Whaleshark diving in Yomitan, Okinawa
At Piranha Divers, we do not offer or endorse local diving with whale sharks as they are held in captivity (with little room to move), rather than their natural environment. Trapping these magnificent animals is simply against our principles. As ambassadors of the ocean, we are expected to have an appreciation for the important role marine life plays in the survival of our planet. We must take responsibility for our surroundings and not harm the ocean and life that resides there.
Whale sharks are listed as an Endangered Species under the IUCN Red List and must be protected.
Why we believe the public should refrain from diving with caged whale sharks in Okinawa:
- The whale sharks are not fed enough. Dive guides will typically bring a bag of krill for each dive, in order to entice the whale sharks toward divers and snorkelers. This amount of food is hardly enough to feed up to three huge whale sharks.
A juvenile whale shark requires 21kg/46lbs of plankton per day; therefore, 63kg/138lbs per day, to share between three sharks, is far from adequate!
- While feeding, whale sharks often scrape along the net structure. The net is several years old and is covered in sharp marine life and corals, which cut into the shark's skin. Untreated infections can be seen on the shark's fins and mouths.
- Whale sharks are typically very docile creatures, however, large groups of divers and snorkelers, entering the cage daily, can cause permanent stress. This often results in the whale sharks acting aggressively towards visitors.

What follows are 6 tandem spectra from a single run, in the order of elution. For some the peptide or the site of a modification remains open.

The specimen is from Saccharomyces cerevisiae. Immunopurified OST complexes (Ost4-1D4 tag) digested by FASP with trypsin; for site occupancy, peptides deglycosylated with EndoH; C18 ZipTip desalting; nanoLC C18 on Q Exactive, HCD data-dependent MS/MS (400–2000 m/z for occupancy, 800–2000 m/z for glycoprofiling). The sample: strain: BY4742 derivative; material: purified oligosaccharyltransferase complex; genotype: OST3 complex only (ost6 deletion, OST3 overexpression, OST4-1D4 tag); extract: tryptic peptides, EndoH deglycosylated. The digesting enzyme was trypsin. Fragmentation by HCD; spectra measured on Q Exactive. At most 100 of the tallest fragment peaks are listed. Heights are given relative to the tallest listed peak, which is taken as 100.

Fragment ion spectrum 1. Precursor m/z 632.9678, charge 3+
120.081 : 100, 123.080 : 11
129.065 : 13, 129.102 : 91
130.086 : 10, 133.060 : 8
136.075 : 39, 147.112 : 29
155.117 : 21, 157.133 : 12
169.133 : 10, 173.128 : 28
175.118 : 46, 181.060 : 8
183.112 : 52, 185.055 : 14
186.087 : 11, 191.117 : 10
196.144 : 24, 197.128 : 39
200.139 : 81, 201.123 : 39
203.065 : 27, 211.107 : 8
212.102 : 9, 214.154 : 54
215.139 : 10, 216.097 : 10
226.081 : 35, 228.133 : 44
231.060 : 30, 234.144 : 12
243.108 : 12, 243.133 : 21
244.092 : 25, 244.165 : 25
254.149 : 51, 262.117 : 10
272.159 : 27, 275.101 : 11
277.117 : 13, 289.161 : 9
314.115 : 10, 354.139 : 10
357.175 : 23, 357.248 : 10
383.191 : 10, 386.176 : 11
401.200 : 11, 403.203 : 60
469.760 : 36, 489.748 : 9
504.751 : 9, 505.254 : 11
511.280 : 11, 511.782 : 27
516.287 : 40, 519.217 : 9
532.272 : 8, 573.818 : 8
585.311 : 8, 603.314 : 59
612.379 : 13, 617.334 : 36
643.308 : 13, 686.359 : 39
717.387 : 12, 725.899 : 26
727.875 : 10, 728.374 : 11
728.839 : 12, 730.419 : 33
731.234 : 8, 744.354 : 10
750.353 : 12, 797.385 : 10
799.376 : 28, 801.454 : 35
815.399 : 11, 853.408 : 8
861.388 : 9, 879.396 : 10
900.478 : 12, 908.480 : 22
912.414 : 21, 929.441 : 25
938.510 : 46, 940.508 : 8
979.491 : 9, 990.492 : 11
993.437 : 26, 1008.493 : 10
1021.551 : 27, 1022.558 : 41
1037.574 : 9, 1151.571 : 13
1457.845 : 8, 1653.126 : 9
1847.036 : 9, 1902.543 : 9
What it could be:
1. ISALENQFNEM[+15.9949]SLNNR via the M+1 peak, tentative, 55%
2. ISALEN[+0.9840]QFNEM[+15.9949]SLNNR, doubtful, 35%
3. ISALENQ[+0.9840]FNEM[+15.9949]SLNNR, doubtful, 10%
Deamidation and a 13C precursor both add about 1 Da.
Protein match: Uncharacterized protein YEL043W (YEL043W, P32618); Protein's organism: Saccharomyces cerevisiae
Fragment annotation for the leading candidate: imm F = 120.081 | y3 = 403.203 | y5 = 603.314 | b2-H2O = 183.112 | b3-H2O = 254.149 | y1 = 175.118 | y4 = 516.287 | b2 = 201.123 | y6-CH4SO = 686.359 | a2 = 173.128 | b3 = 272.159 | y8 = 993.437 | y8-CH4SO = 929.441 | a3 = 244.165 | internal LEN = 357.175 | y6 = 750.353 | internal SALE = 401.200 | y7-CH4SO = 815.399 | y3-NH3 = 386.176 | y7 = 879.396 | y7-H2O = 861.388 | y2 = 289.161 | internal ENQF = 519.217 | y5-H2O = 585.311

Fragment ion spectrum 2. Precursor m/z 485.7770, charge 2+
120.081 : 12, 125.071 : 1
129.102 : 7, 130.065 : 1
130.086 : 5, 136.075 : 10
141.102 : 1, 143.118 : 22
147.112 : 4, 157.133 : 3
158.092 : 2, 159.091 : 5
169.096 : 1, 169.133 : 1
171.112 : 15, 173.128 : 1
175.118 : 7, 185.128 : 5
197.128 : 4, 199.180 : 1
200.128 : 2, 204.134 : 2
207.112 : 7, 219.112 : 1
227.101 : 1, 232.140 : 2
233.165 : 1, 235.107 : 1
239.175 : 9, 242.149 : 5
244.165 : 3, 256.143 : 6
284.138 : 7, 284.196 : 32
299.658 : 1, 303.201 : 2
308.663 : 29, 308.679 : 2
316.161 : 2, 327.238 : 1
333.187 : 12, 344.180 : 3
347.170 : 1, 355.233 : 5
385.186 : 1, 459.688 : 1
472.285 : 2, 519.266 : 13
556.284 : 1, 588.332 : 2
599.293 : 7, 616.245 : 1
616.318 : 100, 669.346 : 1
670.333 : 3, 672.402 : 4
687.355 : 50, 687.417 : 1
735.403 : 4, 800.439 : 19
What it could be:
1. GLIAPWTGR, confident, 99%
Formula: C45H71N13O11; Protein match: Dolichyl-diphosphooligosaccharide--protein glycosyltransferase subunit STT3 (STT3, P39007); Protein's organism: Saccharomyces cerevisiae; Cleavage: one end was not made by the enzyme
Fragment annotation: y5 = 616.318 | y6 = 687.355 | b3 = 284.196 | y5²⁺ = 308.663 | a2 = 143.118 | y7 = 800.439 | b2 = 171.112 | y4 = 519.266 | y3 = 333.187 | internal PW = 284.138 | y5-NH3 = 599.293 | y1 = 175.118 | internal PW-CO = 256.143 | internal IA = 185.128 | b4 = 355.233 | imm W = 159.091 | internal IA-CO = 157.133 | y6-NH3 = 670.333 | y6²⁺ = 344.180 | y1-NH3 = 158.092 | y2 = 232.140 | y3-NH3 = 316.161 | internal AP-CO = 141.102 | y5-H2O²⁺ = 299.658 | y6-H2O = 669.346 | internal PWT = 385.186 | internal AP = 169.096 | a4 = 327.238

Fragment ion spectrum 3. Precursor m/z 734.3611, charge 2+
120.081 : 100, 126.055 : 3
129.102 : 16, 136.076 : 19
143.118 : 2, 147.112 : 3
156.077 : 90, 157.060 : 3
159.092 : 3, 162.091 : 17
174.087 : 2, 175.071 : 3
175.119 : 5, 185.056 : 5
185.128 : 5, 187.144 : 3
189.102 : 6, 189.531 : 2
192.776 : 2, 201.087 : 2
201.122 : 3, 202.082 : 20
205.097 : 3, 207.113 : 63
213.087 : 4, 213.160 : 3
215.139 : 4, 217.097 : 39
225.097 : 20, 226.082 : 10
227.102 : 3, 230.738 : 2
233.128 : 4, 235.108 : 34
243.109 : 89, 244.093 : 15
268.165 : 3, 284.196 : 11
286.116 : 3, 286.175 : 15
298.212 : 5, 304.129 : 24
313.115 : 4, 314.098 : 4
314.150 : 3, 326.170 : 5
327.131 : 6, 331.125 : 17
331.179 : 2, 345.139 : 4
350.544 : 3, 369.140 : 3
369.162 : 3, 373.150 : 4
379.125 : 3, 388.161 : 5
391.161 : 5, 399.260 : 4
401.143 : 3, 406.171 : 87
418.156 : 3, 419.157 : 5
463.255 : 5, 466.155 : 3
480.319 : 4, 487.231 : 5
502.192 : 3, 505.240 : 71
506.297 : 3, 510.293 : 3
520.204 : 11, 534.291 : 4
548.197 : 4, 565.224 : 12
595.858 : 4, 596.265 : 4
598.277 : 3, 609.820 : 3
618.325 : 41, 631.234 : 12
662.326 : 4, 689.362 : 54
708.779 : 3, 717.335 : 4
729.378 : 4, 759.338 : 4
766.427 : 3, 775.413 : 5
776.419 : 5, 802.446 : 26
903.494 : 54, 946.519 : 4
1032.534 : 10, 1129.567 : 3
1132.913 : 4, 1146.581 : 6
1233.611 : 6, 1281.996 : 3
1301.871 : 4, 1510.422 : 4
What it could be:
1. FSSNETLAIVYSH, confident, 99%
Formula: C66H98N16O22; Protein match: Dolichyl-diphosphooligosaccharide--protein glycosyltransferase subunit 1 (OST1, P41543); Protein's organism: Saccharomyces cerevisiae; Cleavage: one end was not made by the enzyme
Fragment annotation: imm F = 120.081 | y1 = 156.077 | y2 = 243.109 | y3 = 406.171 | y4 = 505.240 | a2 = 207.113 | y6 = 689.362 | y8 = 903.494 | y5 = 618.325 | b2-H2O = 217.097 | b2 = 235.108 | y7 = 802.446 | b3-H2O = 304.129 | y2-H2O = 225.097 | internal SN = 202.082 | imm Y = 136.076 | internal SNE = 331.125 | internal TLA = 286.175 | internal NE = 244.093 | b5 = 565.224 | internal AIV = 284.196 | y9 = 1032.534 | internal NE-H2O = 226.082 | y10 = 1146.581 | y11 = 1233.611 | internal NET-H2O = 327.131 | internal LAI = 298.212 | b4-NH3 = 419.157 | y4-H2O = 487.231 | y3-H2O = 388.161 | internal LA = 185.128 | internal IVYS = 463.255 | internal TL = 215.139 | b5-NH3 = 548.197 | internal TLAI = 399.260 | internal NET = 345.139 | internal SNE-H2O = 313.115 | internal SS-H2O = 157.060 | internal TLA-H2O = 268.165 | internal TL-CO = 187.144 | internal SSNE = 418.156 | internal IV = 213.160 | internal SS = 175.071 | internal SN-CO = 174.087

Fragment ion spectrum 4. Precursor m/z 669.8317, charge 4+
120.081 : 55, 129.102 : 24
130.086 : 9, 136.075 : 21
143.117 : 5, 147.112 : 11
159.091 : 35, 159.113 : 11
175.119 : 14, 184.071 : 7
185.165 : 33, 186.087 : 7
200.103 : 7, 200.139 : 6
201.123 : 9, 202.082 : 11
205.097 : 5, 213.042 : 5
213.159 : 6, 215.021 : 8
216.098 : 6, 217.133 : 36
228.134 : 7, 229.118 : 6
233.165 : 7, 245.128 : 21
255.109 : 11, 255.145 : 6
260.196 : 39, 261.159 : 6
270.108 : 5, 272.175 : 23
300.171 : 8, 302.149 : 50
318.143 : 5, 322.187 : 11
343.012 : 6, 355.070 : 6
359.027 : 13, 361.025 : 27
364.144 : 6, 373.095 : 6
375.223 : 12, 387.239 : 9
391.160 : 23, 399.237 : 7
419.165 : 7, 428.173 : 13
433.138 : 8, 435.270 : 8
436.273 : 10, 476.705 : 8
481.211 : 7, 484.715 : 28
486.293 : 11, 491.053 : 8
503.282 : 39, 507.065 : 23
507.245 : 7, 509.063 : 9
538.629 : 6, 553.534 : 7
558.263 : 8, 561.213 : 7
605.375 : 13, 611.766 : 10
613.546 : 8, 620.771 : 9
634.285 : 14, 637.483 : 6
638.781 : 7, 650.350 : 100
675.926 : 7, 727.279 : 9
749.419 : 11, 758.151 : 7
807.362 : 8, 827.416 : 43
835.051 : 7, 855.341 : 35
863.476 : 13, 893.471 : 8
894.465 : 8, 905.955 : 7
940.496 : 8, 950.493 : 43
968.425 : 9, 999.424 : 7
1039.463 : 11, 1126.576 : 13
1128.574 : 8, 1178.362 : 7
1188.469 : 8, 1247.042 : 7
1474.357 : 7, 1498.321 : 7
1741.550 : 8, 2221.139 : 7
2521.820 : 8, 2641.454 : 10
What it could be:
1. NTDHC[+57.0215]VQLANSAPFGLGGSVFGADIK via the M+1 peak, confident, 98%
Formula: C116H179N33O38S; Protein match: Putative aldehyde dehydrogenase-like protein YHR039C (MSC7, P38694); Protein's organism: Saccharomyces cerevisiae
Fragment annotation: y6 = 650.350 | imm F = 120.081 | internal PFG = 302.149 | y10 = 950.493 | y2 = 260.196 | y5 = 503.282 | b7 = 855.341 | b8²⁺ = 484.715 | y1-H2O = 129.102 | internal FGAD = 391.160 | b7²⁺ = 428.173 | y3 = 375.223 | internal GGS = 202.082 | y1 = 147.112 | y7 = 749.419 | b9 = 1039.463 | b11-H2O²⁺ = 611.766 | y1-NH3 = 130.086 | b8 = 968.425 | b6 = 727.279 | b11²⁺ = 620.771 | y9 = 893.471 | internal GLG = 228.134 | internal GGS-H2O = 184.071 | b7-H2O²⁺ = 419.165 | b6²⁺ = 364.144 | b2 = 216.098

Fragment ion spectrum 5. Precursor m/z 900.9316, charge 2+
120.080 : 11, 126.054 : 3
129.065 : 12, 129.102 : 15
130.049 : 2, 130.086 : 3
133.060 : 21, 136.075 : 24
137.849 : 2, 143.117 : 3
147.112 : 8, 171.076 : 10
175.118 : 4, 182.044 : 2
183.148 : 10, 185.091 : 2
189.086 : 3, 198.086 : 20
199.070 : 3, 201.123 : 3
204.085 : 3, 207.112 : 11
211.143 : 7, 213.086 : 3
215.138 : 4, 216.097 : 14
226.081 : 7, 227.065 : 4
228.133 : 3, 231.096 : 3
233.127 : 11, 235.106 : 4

- The size of the net is depressingly small. It is designed to offer visitors 100% chance of seeing the whale sharks. Being so confined and stressed, they do not live very long.
- The operators of the whale shark cage have no association with the Aquarium or any other scientific research project here in Okinawa, despite some claims.
- It's not safe for divers! Diving in the cage is similar to diving in a cave, where special training is needed. Yes, divers can see the surface, but in an emergency situation, have no clear route to safety.
Recreational divers (of any agency) are not trained to dive in an overhead environment and usually do not carry the necessary gear to execute such dives in a safe manner.
We teach and encourage divers to respect the environment and therefore cannot support an operation that condones such awful practice, solely for profit!
Please enquire about other dives in Okinawa and we will be very happy to assist. We offer some of the best diving on the island, based on our principles. Thank you!